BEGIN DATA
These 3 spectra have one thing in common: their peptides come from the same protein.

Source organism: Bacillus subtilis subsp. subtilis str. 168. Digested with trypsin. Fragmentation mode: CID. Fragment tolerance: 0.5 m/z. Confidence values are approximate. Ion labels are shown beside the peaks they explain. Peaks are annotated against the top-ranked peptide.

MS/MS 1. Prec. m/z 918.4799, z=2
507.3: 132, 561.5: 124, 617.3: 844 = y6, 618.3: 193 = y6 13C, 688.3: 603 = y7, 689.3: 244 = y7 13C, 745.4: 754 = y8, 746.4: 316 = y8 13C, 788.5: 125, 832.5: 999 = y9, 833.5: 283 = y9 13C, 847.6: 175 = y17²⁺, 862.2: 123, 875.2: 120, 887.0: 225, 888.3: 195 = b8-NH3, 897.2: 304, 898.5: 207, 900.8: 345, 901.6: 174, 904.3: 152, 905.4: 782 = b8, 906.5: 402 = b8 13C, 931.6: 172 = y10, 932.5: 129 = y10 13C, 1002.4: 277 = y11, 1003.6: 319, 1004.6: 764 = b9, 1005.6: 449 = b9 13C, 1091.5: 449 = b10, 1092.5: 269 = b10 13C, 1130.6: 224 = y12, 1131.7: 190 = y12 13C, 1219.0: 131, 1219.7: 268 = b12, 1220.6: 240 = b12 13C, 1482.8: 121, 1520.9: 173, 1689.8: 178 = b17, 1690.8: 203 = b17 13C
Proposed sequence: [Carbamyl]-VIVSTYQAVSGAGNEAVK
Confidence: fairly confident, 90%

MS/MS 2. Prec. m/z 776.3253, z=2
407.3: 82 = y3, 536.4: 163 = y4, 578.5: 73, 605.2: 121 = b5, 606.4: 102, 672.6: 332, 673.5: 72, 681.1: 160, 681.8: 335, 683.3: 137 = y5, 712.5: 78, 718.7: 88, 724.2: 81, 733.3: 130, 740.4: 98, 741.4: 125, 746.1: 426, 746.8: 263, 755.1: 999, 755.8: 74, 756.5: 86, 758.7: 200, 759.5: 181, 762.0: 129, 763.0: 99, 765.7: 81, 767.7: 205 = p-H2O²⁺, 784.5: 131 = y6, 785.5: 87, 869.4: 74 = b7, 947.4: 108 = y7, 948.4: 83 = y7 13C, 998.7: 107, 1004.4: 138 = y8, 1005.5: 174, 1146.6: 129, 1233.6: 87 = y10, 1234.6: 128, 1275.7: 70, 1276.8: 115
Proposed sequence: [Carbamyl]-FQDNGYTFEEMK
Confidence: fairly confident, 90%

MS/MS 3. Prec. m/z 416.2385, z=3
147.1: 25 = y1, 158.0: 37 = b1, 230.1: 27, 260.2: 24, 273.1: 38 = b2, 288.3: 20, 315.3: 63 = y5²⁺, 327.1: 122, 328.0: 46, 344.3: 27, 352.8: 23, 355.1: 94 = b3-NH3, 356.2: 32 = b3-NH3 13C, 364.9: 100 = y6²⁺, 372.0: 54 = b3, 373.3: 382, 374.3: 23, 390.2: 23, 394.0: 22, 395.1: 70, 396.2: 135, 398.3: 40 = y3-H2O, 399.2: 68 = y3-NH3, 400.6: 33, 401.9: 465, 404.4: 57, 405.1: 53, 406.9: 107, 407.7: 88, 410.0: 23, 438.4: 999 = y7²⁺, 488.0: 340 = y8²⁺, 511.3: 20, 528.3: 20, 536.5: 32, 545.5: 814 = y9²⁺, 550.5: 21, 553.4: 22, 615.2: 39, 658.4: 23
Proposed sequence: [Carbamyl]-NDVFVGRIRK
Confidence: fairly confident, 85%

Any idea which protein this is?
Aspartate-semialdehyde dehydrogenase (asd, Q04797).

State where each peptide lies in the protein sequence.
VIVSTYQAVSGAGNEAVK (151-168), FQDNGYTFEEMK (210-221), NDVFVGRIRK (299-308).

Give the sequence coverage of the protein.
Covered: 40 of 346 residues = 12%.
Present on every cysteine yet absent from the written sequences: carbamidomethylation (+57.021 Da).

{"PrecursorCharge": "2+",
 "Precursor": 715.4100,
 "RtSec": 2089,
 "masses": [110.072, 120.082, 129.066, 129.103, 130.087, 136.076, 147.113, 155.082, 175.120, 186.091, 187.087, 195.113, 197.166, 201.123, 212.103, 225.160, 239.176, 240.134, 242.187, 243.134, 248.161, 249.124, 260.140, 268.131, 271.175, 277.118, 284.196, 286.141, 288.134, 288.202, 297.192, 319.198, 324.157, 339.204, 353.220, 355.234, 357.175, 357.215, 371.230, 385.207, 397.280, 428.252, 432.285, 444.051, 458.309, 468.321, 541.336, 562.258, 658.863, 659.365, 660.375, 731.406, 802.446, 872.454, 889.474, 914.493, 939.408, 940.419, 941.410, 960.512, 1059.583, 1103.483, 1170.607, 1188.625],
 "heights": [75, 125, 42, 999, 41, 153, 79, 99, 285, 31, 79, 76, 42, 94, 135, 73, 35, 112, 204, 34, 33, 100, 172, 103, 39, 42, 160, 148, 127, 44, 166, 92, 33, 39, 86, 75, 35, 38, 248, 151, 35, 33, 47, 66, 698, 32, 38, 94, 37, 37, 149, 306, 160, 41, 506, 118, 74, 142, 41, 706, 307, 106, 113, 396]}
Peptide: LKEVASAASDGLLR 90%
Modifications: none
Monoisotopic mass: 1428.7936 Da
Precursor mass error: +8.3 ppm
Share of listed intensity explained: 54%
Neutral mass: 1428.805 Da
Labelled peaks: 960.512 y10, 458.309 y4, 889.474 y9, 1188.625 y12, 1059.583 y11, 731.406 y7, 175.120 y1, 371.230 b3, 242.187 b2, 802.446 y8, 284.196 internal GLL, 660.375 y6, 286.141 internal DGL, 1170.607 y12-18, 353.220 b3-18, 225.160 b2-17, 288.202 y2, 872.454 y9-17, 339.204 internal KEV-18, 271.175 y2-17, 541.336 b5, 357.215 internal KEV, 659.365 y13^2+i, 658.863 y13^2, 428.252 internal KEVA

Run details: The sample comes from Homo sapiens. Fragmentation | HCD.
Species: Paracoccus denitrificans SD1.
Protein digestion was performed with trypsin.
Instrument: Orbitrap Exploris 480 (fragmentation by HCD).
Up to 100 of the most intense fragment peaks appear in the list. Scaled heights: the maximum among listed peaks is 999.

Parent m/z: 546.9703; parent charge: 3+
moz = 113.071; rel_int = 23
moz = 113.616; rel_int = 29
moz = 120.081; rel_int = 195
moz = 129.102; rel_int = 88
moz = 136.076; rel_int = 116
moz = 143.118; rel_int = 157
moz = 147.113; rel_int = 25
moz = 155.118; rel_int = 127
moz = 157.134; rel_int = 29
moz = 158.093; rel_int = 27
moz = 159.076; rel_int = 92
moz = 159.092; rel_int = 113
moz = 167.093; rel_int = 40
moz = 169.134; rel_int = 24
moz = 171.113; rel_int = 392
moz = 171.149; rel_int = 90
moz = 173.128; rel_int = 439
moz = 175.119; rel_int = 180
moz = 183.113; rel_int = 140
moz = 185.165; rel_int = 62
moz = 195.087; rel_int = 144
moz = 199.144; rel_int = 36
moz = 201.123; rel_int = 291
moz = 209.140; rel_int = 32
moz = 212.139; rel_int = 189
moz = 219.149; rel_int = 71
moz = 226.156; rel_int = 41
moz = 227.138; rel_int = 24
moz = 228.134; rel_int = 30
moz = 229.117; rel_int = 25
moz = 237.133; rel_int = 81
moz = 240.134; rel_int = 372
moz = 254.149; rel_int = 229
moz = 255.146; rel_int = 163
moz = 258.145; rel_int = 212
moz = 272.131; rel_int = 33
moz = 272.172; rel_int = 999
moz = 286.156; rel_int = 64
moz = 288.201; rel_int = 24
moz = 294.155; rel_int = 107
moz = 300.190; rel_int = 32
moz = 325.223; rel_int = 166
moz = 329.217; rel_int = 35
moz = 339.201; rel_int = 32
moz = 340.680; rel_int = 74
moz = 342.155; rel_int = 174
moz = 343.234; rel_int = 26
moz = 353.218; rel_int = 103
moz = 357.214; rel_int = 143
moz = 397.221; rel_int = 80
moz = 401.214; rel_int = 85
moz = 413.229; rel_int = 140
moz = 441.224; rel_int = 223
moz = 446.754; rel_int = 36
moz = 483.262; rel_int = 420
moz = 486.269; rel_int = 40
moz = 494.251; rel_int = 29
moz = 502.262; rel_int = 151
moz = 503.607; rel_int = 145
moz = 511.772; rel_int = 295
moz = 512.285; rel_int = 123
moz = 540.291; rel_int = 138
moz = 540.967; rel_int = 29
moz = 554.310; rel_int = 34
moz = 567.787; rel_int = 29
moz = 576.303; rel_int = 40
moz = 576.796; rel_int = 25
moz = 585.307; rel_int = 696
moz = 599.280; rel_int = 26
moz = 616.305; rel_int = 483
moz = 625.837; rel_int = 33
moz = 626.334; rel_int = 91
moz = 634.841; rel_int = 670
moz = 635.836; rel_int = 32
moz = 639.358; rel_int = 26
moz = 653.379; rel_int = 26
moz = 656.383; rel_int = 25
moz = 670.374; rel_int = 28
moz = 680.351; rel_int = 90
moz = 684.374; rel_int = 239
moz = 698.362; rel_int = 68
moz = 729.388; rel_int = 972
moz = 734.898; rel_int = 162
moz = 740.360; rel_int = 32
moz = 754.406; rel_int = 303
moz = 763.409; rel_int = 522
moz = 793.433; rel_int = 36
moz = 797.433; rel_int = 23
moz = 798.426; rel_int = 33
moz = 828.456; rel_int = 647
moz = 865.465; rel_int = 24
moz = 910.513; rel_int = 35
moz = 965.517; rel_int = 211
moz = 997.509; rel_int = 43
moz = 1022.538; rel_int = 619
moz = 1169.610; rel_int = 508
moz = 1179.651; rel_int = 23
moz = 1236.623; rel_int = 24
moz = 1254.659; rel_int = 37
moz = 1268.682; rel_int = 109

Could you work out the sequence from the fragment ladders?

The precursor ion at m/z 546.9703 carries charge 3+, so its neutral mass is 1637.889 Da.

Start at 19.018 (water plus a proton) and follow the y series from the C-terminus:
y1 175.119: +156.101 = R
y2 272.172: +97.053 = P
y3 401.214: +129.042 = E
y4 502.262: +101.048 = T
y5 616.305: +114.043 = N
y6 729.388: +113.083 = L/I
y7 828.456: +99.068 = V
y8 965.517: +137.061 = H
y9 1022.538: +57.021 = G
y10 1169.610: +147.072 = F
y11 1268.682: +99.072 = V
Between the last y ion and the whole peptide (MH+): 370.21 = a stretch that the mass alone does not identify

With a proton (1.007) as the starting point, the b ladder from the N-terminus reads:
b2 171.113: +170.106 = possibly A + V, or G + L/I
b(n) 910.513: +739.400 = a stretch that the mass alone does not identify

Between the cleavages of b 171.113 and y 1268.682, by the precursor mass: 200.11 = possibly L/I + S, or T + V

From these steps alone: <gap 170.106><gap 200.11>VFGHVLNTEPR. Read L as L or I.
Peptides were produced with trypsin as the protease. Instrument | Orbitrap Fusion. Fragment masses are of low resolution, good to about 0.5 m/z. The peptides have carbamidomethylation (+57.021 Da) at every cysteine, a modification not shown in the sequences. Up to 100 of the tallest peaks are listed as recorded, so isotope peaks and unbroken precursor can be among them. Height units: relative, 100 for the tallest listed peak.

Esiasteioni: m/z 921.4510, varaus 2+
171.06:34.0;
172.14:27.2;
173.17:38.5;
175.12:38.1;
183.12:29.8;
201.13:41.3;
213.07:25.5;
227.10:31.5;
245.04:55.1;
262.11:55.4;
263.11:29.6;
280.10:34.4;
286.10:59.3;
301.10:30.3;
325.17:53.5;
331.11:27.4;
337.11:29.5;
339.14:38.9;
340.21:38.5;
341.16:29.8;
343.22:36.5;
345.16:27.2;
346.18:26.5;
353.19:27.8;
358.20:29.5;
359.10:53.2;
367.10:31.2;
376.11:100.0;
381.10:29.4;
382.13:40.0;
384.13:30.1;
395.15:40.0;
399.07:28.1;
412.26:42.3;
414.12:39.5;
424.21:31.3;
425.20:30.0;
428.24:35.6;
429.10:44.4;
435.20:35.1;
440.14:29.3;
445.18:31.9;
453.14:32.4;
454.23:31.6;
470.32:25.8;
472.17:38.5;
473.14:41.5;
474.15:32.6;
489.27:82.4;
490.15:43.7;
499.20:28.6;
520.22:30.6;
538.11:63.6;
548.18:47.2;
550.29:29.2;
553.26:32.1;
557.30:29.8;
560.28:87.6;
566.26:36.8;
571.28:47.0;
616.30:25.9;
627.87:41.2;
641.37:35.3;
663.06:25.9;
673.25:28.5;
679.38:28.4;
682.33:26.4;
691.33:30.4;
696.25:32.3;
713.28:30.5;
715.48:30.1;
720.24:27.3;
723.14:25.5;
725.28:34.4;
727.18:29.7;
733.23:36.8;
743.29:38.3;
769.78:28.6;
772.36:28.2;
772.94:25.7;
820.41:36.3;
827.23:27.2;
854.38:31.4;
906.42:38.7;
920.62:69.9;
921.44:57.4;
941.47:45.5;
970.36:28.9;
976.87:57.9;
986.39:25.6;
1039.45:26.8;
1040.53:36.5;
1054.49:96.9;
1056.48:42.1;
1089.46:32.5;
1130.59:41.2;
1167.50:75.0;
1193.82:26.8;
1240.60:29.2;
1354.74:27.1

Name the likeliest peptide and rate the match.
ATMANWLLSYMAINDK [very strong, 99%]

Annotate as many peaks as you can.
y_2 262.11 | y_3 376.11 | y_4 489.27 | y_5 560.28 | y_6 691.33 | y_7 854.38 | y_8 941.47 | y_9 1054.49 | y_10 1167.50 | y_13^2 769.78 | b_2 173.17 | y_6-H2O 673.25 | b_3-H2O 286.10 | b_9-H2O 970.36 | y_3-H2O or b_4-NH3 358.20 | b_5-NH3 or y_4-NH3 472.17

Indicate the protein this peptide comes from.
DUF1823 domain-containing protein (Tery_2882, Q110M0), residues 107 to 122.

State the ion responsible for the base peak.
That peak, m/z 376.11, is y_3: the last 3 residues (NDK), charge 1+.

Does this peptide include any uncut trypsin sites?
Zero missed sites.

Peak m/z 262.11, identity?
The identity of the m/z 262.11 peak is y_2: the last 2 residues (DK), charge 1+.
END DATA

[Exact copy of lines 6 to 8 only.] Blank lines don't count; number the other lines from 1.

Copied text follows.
Confidence: fairly confident, 90%

MS/MS 2. Prec. m/z 776.3253, z=2
407.3: 82 = y3, 536.4: 163 = y4, 578.5: 73, 605.2: 121 = b5, 606.4: 102, 672.6: 332, 673.5: 72, 681.1: 160, 681.8: 335, 683.3: 137 = y5, 712.5: 78, 718.7: 88, 724.2: 81, 733.3: 130, 740.4: 98, 741.4: 125, 746.1: 426, 746.8: 263, 755.1: 999, 755.8: 74, 756.5: 86, 758.7: 200, 759.5: 181, 762.0: 129, 763.0: 99, 765.7: 81, 767.7: 205 = p-H2O²⁺, 784.5: 131 = y6, 785.5: 87, 869.4: 74 = b7, 947.4: 108 = y7, 948.4: 83 = y7 13C, 998.7: 107, 1004.4: 138 = y8, 1005.5: 174, 1146.6: 129, 1233.6: 87 = y10, 1234.6: 128, 1275.7: 70, 1276.8: 115